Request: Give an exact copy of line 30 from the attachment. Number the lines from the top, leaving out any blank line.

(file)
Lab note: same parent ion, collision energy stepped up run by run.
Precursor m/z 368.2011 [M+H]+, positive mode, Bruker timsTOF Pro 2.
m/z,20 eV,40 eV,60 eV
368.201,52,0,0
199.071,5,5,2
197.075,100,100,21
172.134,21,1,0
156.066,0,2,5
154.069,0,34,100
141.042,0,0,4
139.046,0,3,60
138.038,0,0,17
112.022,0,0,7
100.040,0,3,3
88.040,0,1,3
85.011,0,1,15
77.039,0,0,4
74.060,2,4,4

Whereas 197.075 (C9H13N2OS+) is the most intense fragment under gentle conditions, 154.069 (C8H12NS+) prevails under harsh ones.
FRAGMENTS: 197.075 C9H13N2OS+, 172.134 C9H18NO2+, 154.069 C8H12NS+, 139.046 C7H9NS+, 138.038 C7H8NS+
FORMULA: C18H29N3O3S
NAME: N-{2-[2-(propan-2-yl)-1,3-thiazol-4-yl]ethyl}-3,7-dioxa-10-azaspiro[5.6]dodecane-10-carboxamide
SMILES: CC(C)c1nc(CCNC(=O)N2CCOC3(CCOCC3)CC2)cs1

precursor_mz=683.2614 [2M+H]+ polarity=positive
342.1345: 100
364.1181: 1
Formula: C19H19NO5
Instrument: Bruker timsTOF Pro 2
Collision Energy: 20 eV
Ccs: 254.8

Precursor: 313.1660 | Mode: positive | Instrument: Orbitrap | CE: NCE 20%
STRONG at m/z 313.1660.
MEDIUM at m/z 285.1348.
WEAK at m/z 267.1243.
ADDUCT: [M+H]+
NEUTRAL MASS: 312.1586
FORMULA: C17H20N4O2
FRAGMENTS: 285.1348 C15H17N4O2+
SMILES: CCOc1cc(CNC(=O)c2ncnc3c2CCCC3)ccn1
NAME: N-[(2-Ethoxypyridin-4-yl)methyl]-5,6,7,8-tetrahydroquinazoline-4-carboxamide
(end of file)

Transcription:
Ccs: 254.8